Indecency on TV: Supreme Court reluctant to ease profanity rules
Broadcasters use the public airwaves, and the “government can insist on a certain modicum of decency,” said Justice Antonin Scalia during oral arguments on the constitutionality of a ban on four-letter words and nudity.
“All we are asking for is for a few channels” where parents can be confident their children will not hear profanity or see sex scenes, said Chief Justice John G. Roberts Jr., who is a parent of two young children.
At issue before the high court was a plea from the broadcast industry urging the justices to strike down or sharply limit the government’s authority to police the airwaves. Since the 1930s, federal law has prohibited radio and TV broadcasters from putting on the airwaves material that is “obscene, indecent or profane.”
In the past decade, Bush administration appointees at the Federal Communication Commission launched a crackdown on indecency. Several TV networks, including Fox and ABC, were hit with heavy fines. Fox was fined for allowing celebrities, including singer Cher and U2's Bono, to utter four-letter words during live awards programs. ABC was fined for showing a brief nude scene in an episode of “NYPD Blue.”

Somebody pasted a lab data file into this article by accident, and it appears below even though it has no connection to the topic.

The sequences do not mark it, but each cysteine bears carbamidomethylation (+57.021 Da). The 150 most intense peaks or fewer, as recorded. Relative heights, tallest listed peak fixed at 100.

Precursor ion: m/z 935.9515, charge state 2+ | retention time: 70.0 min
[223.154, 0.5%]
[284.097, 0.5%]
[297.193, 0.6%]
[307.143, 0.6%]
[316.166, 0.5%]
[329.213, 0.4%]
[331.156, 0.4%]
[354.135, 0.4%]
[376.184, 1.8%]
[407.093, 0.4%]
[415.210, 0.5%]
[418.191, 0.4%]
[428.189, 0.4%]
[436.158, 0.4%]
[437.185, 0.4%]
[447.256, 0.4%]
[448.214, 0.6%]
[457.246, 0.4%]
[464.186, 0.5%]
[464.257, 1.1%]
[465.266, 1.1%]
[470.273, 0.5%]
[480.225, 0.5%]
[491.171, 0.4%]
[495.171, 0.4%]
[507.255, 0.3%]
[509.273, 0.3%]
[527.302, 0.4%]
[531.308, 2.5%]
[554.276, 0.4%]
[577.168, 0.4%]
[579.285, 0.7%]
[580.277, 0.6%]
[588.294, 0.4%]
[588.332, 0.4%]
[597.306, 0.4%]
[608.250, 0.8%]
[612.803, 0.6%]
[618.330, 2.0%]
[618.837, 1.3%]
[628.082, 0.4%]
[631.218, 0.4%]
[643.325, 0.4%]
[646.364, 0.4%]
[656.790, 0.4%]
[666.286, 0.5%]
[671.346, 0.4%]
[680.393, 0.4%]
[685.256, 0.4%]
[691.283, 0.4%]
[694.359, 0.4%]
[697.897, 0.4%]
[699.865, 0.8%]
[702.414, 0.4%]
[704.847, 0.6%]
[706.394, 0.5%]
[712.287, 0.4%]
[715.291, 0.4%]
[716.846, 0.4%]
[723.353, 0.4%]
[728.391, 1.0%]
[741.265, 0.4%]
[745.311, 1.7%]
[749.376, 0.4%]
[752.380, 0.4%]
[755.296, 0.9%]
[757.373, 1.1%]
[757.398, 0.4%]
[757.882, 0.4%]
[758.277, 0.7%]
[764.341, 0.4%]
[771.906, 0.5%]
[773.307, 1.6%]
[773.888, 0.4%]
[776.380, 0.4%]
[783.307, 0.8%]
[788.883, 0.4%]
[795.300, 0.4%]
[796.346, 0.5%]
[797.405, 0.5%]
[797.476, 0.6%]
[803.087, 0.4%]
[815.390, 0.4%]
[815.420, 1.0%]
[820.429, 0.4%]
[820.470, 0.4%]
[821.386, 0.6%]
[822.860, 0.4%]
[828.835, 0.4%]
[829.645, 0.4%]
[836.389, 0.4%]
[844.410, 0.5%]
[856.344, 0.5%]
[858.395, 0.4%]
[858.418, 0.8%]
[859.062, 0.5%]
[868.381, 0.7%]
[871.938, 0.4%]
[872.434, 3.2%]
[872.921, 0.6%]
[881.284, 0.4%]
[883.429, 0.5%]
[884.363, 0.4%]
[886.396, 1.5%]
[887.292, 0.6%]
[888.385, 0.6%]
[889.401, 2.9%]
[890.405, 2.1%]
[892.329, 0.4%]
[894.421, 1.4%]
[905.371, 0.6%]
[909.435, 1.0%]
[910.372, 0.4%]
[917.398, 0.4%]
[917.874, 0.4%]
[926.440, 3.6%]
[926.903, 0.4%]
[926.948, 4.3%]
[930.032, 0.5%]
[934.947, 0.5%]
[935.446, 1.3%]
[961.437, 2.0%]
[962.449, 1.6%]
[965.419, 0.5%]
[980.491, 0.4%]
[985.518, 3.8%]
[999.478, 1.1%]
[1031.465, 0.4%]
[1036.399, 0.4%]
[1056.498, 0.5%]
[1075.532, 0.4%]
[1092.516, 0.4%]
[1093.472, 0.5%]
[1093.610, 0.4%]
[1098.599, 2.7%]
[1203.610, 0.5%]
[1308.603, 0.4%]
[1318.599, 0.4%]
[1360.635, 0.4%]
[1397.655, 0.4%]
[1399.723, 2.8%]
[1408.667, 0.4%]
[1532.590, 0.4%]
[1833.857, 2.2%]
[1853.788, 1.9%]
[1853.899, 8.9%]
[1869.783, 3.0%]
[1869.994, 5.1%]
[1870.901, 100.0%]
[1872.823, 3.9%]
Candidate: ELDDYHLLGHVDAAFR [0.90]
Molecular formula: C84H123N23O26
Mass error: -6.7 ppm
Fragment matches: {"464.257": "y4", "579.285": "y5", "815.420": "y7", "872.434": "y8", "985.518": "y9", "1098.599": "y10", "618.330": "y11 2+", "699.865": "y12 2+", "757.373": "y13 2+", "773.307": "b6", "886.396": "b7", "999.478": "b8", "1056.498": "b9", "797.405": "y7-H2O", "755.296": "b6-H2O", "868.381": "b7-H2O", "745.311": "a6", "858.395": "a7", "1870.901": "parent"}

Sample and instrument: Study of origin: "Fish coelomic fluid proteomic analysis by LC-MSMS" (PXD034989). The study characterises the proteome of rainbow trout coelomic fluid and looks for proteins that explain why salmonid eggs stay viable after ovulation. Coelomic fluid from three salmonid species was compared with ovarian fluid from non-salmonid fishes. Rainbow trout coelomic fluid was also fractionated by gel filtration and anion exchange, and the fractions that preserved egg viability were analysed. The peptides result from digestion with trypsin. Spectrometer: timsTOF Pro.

Lawyers for the networks urged the Supreme Court to throw out the fines and strike down the FCC’s indecency rules. They said federal policing of broadcast content was outdated and no longer warranted. They said most Americans receive entertainment and news though cable TV or the Internet, and these media have full 1st Amendment rights. Broadcasters deserve the same rights, they said.
They also argued that current FCC policy against indecency is vague and arbitrary and should be voided on those grounds. They noted, for example, that the broadcast of “Saving Private Ryan,” the World War II movie by Steven Spielberg that portrayed the Normandy landings, was permitted, even though it included plenty of four-letter words. At the same time, other broadcasters were fined for allowing a single four-letter word.
During Tuesday’s argument, neither approach seemed to win converts among the justices.
“People understand that context counts,” Roberts told one lawyer for the broadcasters. “Your argument is that they can’t take context into account.”
Justice Anthony M. Kennedy said he would not like to see a time when “celebrities and want-to-be celebrities” had a free speech right to utter profanities on television and radio.
At one point, Justice Elena Kagan agreed with the broadcasters that the rules on indecency seem arbitrary. “It seems no one can use dirty words, except Steven Spielberg,” she commented.
But she also voiced opposition to throwing out the rules entirely. Broadcasters have been given free use of the public airwaves. “It seems to be a good thing to have a safe haven” in prime-time broadcasts where standards of decency are enforced, she said.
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-- David G. Savage in Washington, D.C.
Photo: "Saving Private Ryan," directed by Steven Spielberg, was used as an example in the case on "indecency" rules before the Supreme Court. Credit: David James